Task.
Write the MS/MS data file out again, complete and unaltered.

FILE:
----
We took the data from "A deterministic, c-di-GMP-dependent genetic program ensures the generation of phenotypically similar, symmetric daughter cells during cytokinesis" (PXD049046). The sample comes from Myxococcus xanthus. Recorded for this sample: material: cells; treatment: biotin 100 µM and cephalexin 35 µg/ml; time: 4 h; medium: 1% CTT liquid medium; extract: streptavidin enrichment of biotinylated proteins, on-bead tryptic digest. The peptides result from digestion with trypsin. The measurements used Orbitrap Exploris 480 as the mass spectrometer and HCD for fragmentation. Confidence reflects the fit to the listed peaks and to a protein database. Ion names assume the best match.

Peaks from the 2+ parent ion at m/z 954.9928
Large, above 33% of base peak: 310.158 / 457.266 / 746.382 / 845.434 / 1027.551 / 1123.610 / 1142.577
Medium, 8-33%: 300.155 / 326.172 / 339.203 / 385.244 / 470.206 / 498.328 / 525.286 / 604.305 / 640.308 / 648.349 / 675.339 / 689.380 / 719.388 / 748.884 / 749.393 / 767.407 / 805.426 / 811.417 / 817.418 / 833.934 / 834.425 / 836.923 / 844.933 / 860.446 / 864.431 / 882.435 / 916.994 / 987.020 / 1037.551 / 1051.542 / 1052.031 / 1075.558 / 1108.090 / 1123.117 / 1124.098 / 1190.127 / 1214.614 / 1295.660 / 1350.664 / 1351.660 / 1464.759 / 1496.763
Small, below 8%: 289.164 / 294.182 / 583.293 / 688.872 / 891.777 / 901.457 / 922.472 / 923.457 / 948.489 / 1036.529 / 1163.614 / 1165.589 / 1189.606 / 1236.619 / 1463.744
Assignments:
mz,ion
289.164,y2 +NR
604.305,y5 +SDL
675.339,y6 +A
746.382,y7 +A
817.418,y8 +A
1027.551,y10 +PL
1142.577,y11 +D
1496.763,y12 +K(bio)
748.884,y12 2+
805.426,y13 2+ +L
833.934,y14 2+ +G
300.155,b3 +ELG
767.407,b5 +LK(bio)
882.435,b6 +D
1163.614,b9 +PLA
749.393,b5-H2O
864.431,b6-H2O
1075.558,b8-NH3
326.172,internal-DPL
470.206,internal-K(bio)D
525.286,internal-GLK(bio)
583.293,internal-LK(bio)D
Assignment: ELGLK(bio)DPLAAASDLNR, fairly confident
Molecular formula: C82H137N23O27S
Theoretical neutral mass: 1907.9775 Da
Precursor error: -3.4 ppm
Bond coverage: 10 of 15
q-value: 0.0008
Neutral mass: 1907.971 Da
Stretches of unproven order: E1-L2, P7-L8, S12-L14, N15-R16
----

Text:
We took the data from "A deterministic, c-di-GMP-dependent genetic program ensures the generation of phenotypically similar, symmetric daughter cells during cytokinesis" (PXD049046). The sample comes from Myxococcus xanthus. Recorded for this sample: material: cells; treatment: biotin 100 µM and cephalexin 35 µg/ml; time: 4 h; medium: 1% CTT liquid medium; extract: streptavidin enrichment of biotinylated proteins, on-bead tryptic digest. The peptides result from digestion with trypsin. The measurements used Orbitrap Exploris 480 as the mass spectrometer and HCD for fragmentation. Confidence reflects the fit to the listed peaks and to a protein database. Ion names assume the best match.

Peaks from the 2+ parent ion at m/z 954.9928
Large, above 33% of base peak: 310.158 / 457.266 / 746.382 / 845.434 / 1027.551 / 1123.610 / 1142.577
Medium, 8-33%: 300.155 / 326.172 / 339.203 / 385.244 / 470.206 / 498.328 / 525.286 / 604.305 / 640.308 / 648.349 / 675.339 / 689.380 / 719.388 / 748.884 / 749.393 / 767.407 / 805.426 / 811.417 / 817.418 / 833.934 / 834.425 / 836.923 / 844.933 / 860.446 / 864.431 / 882.435 / 916.994 / 987.020 / 1037.551 / 1051.542 / 1052.031 / 1075.558 / 1108.090 / 1123.117 / 1124.098 / 1190.127 / 1214.614 / 1295.660 / 1350.664 / 1351.660 / 1464.759 / 1496.763
Small, below 8%: 289.164 / 294.182 / 583.293 / 688.872 / 891.777 / 901.457 / 922.472 / 923.457 / 948.489 / 1036.529 / 1163.614 / 1165.589 / 1189.606 / 1236.619 / 1463.744
Assignments:
mz,ion
289.164,y2 +NR
604.305,y5 +SDL
675.339,y6 +A
746.382,y7 +A
817.418,y8 +A
1027.551,y10 +PL
1142.577,y11 +D
1496.763,y12 +K(bio)
748.884,y12 2+
805.426,y13 2+ +L
833.934,y14 2+ +G
300.155,b3 +ELG
767.407,b5 +LK(bio)
882.435,b6 +D
1163.614,b9 +PLA
749.393,b5-H2O
864.431,b6-H2O
1075.558,b8-NH3
326.172,internal-DPL
470.206,internal-K(bio)D
525.286,internal-GLK(bio)
583.293,internal-LK(bio)D
Assignment: ELGLK(bio)DPLAAASDLNR, fairly confident
Molecular formula: C82H137N23O27S
Theoretical neutral mass: 1907.9775 Da
Precursor error: -3.4 ppm
Bond coverage: 10 of 15
q-value: 0.0008
Neutral mass: 1907.971 Da
Stretches of unproven order: E1-L2, P7-L8, S12-L14, N15-R16